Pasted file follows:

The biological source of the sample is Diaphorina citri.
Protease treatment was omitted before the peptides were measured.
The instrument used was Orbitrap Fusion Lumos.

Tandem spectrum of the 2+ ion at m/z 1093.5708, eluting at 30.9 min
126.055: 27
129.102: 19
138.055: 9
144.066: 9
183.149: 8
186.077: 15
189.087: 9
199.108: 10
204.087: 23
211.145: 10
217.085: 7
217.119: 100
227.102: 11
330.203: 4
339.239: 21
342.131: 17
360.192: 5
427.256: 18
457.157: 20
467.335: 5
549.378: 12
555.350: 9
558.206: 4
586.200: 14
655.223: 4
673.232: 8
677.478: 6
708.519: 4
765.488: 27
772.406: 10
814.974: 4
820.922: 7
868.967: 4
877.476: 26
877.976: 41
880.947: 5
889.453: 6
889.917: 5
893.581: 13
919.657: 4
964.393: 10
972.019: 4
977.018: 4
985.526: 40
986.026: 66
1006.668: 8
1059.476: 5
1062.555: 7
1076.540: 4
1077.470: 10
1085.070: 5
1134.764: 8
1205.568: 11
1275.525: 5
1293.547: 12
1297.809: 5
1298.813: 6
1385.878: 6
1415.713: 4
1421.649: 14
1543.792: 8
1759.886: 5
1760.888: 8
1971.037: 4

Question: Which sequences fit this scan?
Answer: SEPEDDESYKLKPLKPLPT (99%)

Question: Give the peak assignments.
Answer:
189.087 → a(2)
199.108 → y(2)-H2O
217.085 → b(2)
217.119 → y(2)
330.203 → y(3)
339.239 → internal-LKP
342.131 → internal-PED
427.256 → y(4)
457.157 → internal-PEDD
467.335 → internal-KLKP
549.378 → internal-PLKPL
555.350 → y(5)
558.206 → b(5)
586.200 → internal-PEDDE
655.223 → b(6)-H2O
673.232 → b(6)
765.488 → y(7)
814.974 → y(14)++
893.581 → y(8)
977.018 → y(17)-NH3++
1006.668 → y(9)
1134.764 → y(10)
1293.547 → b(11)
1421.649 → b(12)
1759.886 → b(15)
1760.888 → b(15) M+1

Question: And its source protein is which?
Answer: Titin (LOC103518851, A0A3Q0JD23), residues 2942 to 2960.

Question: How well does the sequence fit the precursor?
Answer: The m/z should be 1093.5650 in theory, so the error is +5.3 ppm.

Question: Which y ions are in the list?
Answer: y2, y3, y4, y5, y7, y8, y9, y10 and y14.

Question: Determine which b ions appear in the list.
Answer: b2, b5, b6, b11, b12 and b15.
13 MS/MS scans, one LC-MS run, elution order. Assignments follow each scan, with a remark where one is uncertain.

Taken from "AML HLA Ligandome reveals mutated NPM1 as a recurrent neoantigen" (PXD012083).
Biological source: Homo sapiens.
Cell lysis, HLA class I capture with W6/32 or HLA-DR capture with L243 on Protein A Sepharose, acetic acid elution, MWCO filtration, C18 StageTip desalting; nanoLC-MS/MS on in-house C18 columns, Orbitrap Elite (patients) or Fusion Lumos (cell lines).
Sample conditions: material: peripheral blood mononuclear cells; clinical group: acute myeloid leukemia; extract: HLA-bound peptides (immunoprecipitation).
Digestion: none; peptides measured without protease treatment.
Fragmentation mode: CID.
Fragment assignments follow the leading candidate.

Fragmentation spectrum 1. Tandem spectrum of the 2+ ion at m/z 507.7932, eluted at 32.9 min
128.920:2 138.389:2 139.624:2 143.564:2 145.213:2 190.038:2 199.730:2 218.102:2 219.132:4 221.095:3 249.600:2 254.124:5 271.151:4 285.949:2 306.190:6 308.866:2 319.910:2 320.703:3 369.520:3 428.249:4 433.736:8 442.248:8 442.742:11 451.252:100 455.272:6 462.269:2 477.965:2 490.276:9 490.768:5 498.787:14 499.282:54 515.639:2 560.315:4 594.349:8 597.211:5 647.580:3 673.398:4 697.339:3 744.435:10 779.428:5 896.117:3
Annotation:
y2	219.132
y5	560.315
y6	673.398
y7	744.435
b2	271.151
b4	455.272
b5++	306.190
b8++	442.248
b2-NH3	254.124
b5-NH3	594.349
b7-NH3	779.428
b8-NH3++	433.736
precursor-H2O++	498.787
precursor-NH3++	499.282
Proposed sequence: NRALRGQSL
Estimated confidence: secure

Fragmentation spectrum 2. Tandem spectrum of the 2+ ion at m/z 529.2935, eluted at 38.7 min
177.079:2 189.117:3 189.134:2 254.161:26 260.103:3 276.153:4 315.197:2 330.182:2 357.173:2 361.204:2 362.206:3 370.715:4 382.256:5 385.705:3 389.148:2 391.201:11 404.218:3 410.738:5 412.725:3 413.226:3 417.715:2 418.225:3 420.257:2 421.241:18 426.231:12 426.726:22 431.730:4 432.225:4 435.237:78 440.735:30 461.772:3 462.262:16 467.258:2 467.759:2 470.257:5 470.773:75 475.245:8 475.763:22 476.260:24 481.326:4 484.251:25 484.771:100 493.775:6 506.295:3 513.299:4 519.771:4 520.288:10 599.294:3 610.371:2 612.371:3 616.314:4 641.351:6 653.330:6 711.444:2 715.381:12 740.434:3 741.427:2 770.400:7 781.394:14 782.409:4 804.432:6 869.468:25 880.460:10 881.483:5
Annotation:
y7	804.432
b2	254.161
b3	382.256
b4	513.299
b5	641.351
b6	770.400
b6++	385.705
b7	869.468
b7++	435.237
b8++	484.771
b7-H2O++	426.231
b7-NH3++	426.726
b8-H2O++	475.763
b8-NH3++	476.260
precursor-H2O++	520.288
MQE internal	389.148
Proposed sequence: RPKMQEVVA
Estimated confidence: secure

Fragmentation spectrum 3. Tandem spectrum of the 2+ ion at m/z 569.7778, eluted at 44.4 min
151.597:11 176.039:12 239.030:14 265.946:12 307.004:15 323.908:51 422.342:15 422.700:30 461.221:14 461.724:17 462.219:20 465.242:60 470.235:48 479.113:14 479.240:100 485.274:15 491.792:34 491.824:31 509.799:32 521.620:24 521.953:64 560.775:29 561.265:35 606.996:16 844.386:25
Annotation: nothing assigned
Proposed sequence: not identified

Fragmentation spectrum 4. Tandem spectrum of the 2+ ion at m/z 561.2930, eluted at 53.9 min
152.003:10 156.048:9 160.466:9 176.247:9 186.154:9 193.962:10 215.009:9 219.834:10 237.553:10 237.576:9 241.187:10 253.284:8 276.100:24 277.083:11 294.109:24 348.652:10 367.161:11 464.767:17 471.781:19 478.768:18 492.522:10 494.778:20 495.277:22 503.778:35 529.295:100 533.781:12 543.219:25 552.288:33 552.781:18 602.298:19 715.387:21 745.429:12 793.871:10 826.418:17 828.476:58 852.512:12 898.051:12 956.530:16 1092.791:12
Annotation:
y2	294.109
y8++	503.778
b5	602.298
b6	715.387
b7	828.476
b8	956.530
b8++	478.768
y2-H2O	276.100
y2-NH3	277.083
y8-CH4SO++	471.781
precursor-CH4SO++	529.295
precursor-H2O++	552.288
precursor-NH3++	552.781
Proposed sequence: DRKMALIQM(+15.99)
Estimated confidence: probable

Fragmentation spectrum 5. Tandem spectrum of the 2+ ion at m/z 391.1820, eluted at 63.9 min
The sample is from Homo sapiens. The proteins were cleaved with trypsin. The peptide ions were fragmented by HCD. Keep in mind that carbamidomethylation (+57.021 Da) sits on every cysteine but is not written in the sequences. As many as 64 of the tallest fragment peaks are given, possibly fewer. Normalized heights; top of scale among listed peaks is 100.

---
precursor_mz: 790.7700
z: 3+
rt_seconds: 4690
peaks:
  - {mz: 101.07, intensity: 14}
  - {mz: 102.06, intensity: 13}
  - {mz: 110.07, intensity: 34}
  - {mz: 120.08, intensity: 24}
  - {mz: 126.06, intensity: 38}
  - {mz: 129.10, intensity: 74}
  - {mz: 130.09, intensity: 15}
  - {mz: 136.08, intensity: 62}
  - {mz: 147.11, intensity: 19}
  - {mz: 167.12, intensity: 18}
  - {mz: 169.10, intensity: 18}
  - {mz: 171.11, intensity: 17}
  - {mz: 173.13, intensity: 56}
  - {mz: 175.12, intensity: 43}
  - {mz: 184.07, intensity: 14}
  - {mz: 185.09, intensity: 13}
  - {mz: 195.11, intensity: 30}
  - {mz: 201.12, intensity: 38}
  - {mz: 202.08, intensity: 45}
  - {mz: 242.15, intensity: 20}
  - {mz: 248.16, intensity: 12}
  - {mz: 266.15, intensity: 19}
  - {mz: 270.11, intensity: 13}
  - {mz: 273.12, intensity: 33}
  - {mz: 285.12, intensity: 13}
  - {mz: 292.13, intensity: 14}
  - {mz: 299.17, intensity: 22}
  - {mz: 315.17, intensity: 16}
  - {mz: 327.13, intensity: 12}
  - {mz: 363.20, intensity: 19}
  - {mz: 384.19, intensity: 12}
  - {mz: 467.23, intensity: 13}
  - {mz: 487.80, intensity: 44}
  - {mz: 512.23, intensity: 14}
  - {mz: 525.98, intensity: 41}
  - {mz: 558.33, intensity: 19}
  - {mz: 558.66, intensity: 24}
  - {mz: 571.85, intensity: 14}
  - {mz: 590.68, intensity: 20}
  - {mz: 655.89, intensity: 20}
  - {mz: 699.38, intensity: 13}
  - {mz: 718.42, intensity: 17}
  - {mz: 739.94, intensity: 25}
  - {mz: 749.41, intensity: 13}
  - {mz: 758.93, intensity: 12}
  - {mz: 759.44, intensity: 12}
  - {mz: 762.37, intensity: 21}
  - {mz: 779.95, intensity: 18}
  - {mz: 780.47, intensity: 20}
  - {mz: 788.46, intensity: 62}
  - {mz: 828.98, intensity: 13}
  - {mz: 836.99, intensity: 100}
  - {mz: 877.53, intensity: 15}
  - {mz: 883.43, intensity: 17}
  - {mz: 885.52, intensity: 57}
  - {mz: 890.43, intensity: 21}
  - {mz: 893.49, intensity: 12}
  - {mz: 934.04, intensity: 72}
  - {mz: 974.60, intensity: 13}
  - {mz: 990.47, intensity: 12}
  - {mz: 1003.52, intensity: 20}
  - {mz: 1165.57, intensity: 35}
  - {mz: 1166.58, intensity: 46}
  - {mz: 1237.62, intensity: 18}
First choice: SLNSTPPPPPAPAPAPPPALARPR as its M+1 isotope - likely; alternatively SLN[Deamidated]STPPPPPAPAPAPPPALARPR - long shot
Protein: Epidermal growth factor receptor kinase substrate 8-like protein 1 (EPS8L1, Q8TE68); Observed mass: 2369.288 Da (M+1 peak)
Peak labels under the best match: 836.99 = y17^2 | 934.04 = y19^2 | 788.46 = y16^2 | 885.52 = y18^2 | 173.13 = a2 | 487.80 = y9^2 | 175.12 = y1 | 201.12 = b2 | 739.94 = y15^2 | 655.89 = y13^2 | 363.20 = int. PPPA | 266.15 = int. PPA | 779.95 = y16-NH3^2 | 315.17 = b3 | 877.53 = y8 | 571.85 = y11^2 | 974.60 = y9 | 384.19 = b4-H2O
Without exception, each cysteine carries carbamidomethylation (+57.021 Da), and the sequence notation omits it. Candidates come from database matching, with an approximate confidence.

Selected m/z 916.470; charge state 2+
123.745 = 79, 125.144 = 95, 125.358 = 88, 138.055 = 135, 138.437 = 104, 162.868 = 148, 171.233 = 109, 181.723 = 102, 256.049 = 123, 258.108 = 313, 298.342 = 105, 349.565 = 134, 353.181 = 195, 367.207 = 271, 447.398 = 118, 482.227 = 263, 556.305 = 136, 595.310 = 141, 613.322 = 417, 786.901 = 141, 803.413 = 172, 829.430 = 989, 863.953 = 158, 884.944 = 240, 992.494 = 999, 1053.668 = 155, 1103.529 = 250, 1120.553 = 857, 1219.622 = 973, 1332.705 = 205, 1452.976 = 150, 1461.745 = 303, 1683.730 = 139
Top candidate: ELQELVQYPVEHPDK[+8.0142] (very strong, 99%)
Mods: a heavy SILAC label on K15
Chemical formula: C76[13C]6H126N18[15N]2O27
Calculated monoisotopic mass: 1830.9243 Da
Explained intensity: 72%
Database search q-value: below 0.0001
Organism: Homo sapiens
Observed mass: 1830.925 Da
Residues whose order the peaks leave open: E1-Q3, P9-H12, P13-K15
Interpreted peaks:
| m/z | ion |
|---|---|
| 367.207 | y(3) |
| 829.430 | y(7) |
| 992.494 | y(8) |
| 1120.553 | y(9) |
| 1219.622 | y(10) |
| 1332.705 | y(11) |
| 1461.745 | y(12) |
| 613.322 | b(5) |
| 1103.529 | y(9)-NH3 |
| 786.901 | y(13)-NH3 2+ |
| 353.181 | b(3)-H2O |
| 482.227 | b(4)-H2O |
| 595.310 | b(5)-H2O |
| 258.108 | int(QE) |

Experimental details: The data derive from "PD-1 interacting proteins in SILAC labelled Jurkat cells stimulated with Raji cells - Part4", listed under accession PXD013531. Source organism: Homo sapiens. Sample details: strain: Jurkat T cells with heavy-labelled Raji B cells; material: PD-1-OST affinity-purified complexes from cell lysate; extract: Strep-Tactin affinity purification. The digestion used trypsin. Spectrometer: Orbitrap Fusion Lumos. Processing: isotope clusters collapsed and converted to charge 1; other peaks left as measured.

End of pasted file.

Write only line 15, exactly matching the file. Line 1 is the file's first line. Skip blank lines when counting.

217.085: 7